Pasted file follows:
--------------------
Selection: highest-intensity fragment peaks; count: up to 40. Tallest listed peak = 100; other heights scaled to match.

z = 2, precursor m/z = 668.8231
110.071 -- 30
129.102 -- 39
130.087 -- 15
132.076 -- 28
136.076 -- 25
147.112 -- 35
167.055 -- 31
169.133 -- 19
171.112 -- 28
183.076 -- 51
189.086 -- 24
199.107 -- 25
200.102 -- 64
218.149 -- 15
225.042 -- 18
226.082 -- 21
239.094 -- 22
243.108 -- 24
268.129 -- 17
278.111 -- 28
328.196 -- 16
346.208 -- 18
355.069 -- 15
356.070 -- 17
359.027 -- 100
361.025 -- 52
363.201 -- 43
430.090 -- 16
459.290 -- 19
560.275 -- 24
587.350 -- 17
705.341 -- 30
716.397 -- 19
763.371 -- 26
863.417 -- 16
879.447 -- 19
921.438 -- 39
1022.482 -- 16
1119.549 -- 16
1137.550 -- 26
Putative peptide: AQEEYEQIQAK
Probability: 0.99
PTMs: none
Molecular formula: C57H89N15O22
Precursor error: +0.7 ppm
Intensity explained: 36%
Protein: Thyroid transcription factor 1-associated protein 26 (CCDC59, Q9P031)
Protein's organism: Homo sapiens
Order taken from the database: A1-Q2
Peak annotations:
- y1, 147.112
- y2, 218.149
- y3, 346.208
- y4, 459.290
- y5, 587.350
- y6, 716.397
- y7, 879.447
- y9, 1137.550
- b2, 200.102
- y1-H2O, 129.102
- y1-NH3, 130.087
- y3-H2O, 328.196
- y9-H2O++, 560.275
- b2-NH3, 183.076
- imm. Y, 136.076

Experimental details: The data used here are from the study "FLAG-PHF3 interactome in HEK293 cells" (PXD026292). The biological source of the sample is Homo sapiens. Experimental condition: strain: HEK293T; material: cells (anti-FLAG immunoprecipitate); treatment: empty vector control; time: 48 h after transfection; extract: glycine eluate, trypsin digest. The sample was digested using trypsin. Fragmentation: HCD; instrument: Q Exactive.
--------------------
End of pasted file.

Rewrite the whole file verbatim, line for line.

Selection: highest-intensity fragment peaks; count: up to 40. Tallest listed peak = 100; other heights scaled to match.

z = 2, precursor m/z = 668.8231
110.071 -- 30
129.102 -- 39
130.087 -- 15
132.076 -- 28
136.076 -- 25
147.112 -- 35
167.055 -- 31
169.133 -- 19
171.112 -- 28
183.076 -- 51
189.086 -- 24
199.107 -- 25
200.102 -- 64
218.149 -- 15
225.042 -- 18
226.082 -- 21
239.094 -- 22
243.108 -- 24
268.129 -- 17
278.111 -- 28
328.196 -- 16
346.208 -- 18
355.069 -- 15
356.070 -- 17
359.027 -- 100
361.025 -- 52
363.201 -- 43
430.090 -- 16
459.290 -- 19
560.275 -- 24
587.350 -- 17
705.341 -- 30
716.397 -- 19
763.371 -- 26
863.417 -- 16
879.447 -- 19
921.438 -- 39
1022.482 -- 16
1119.549 -- 16
1137.550 -- 26
Putative peptide: AQEEYEQIQAK
Probability: 0.99
PTMs: none
Molecular formula: C57H89N15O22
Precursor error: +0.7 ppm
Intensity explained: 36%
Protein: Thyroid transcription factor 1-associated protein 26 (CCDC59, Q9P031)
Protein's organism: Homo sapiens
Order taken from the database: A1-Q2
Peak annotations:
- y1, 147.112
- y2, 218.149
- y3, 346.208
- y4, 459.290
- y5, 587.350
- y6, 716.397
- y7, 879.447
- y9, 1137.550
- b2, 200.102
- y1-H2O, 129.102
- y1-NH3, 130.087
- y3-H2O, 328.196
- y9-H2O++, 560.275
- b2-NH3, 183.076
- imm. Y, 136.076

Experimental details: The data used here are from the study "FLAG-PHF3 interactome in HEK293 cells" (PXD026292). The biological source of the sample is Homo sapiens. Experimental condition: strain: HEK293T; material: cells (anti-FLAG immunoprecipitate); treatment: empty vector control; time: 48 h after transfection; extract: glycine eluate, trypsin digest. The sample was digested using trypsin. Fragmentation: HCD; instrument: Q Exactive.